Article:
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Weekend walk raises $4,000 for dogs guides (3 photos)

The approximate cost of training each dog guide is $25,000 or more

More than two dozen walkers and their dogs took part in Elliot Lake’s Walk for Dog Guides Sunday morning. At the marshalling point outside the Pet Valu store off Highway 108 (corporate sponsor of the event) Elliot Lake Lion Robert Kerr announced the $4,000 figure before the walkers set off. He told ElliotLakeToday it was a great fundraising outcome on a very busy weekend in the city.

Saturday, the Moose FM Radiothon for the Society for Animals in Distress on Perini Road collected pledges on air and raised more than $4,500 for the local shelter. It was also a weekend with a number of activities taking place during the annual Elliot Lake Pride Weekend festivities.

Mr. Kerr said, “We have to explain to people this is not just a dog walk, but rather a Walk for Dog Guides. You don’t need to have a dog to take part.”

The Lions Club accepts no government assistance as it trains dogs to assist people dealing with six specific issues and conditions in their lives. Dogs are trained in Oakville to assist people with vision impairment, those with physical or medical disabilities, those dealing with autism, people needing hearing ear dogs, those with seizure issues, along with diabetes alert guide dogs to assist diabetics. The approximate cost of training each dog is $25,000 or more, including the training the new owner receives.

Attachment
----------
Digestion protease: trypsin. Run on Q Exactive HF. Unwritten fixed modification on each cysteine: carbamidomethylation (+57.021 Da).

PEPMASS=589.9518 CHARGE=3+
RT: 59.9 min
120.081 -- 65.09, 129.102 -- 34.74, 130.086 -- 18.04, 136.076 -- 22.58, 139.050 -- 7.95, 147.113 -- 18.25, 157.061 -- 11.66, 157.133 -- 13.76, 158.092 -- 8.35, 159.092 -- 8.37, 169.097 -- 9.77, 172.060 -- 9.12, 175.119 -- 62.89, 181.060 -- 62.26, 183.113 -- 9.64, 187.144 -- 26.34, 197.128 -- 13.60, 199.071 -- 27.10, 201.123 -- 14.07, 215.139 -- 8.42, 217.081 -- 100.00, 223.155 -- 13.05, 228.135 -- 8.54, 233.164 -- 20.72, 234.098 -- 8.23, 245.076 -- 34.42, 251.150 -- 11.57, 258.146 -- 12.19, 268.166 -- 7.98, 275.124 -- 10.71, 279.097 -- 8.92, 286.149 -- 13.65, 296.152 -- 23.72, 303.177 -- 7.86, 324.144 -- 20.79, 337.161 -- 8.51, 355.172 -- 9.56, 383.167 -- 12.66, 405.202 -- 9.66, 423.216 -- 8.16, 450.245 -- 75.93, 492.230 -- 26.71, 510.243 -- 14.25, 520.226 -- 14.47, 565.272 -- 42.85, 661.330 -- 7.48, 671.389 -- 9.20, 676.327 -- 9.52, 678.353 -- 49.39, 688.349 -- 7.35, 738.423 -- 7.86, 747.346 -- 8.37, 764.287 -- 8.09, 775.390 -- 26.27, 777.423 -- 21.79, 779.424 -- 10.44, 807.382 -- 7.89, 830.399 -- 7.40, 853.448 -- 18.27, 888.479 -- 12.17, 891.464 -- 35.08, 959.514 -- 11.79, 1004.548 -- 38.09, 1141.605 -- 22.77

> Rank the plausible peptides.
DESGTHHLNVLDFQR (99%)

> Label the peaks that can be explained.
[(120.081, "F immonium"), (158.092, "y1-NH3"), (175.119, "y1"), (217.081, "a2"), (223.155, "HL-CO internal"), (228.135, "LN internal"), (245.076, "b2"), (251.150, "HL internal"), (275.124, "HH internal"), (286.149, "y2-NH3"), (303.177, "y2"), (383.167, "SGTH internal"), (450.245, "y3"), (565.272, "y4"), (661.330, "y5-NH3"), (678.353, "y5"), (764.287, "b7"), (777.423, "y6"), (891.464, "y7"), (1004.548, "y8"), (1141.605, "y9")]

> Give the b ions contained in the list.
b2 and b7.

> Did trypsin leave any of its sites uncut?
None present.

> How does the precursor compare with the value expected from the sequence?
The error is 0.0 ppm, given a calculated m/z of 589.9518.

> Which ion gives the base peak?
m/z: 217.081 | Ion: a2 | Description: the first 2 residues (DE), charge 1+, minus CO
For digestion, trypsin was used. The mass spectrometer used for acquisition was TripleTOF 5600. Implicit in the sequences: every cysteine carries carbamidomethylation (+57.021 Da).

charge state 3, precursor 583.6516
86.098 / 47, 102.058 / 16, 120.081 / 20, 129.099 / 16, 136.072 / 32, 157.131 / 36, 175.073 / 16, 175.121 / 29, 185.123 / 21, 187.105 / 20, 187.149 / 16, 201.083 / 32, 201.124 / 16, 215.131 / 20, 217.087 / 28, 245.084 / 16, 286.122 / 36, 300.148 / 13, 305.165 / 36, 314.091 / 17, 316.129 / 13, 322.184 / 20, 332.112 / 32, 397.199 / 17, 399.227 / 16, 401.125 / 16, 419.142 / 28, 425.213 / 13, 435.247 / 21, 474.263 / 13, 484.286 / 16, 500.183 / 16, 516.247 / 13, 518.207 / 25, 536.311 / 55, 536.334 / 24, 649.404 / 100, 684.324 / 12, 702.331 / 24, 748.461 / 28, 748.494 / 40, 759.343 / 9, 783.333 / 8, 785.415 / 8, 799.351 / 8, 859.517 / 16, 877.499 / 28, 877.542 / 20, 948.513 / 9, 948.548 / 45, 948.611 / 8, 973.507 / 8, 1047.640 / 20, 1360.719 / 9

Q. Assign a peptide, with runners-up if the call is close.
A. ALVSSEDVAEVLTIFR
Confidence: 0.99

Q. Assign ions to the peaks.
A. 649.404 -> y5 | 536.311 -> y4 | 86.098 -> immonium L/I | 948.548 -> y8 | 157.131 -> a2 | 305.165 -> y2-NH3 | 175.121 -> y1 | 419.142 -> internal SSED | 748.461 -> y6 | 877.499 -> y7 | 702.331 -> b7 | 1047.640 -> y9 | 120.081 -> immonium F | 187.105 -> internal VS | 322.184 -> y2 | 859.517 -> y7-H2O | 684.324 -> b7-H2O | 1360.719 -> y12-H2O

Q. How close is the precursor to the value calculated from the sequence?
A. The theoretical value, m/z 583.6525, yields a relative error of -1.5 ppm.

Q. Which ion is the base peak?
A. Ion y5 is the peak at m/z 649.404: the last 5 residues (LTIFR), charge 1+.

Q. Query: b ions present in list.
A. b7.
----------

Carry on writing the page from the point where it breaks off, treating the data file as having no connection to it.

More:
Karen Gamble knows about the program first hand. She is visually challenged and was on hand at the Elliot Lake walk for Dog Guides to give something back. She received her dog about one and a half years after applying to be in the program. She says the dog allows her to live independently in a way only a dog or another person on duty 24 hours a day could do. 

“Thanks to my Dog Guide, I can walk just about anywhere I need to go on St. Josephs Island (where she lives),” she said. “My Dog Guide gets me to the store, the library, the hairdresser, to medical and dental appointments, and to see my kids.” 

Aside from its generic training, each animal gets specific instruction to help it deal with the individual needs of each recipient.

Organizers of this year’s Elliot Lake Walk for Dog Guides were thrilled with the weather, too. Elliot Lake Lions Club president Anne Brant noted last year’s event was plagued by “monsoon like conditions.” She said it rained so hard, “we weren’t able to get any pictures of the walk.” By contrast, this year’s walk was blessed with sunny skies and mild temperatures in the low 20s, and the photographers were busy.

Walkers headed north from the marshalling plaza after doing warm up exercises on site and walked along the sidewalk as far north as the Miner’s Memorial, on Horne Lake. After a brief break they turned around and returned south along the same route. Lions Club volunteers greeted their return with hot dogs, drinks and other refreshments served at Pet Valu.

Donations are still being accepted to assist the Dog Guide Program. For more information you can visit here or call them at 1-800-768-3030.

About the Author: Brent Sleightholm

As a reporter, Brent has covered everything from amateur and professional sports, to politics, entertainment, police and courts, to human interest stories and government issues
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